Swindon-based pharmaceutical firm Wasdell has further ramped up its contribution to combating the pandemic.
The firm has been producing antiseptic and disinfectant products for a major global brand since the early days of Covid-19.
Now Wasdell has also been appointed to support the production of ribonucleic acid extraction kits for use in PCR tests for Covid-19.
The work includes the manufacturing, filling, secondary packaging and transporting of up to 1.8 million 0.5ml vials of buffer fluid per week.
Wasdell sales director Andy Causer (pictured) said the company’s ability to demonstrate it could support the requirements for extraction kits very rapidly was a key element in securing the contract.
“As an independent company we have built a strong reputation for being fleet of foot and responsive,” said Causer.
“The customer’s requirements were necessarily quite complex, and included the freezing, defrosting and refreezing of the product under controlled conditions.
“We worked closely with the client to find solutions for their various challenges, and the period from receipt of instructions to roll out of the first batch was just four weeks.”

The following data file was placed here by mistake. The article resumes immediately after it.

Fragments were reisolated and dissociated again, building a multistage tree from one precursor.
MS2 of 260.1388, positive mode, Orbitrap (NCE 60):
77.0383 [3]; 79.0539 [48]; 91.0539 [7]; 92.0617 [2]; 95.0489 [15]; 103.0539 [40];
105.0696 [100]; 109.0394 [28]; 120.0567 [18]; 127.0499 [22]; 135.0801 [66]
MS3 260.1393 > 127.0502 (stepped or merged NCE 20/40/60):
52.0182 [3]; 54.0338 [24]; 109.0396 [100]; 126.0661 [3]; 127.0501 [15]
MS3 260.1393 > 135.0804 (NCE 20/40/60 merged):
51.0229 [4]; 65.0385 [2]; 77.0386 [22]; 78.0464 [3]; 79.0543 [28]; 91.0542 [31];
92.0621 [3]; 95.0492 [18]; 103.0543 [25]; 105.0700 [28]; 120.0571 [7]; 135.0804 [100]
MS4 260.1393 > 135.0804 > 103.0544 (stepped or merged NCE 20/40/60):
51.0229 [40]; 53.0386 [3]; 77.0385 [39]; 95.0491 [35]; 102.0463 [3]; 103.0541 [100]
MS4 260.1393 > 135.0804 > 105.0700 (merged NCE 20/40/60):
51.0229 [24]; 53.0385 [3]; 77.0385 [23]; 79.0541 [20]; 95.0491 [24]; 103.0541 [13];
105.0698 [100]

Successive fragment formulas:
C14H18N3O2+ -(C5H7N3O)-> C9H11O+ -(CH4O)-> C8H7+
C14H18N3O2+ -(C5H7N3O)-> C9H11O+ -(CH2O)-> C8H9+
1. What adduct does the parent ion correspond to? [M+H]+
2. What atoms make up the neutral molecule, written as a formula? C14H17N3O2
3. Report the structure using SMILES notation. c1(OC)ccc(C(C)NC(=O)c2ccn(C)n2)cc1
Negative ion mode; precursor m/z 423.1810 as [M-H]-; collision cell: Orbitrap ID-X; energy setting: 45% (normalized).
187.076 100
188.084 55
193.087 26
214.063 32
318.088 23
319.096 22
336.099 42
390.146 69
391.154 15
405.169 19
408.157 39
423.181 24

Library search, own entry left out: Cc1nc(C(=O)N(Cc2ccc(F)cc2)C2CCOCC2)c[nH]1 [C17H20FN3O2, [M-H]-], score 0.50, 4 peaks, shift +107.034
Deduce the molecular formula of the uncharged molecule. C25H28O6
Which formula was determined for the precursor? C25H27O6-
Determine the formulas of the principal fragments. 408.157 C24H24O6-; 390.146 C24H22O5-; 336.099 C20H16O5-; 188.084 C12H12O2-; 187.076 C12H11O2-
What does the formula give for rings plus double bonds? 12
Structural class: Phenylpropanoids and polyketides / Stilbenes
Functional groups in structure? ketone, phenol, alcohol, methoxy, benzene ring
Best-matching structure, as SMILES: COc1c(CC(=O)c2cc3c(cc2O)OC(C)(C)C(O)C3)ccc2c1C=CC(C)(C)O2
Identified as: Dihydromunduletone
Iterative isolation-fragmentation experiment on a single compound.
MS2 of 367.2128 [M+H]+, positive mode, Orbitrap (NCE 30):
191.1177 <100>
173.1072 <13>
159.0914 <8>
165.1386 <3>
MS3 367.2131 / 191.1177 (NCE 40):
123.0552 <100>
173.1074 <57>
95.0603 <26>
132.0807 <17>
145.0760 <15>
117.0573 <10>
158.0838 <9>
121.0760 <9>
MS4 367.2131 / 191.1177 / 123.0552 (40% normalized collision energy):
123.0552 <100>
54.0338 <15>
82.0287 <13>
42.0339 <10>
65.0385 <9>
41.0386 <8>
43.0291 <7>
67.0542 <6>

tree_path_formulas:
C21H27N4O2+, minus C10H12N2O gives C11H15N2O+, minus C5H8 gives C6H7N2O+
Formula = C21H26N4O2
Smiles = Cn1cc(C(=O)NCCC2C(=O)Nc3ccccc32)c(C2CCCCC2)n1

Wasdell also had to overcome supply chain issues, as national shortages of materials developed and sourcing alcohol, plastic bottles and vials became more difficult.
Graham Clarke, general manager at Wasdell’s Northampton site, where initial production took place, said the company’s extensive knowledge of and experience in supply chains enabled staff to break down any barriers and secure the materials required.
“No challenge is too big for us, because we have so much regulatory experience,” said Clarke.
“Our approach is to strip away any noise, find out what the challenges are and use our experience to come up with a solution that meets the tight timescales on all Covid-related work. The landscape is moving very fast and, as influenza re-emerges over the winter months, testing is going to be more widespread.
“In anticipation of that we are already conducting trials on two different vials and on new types of buffer.”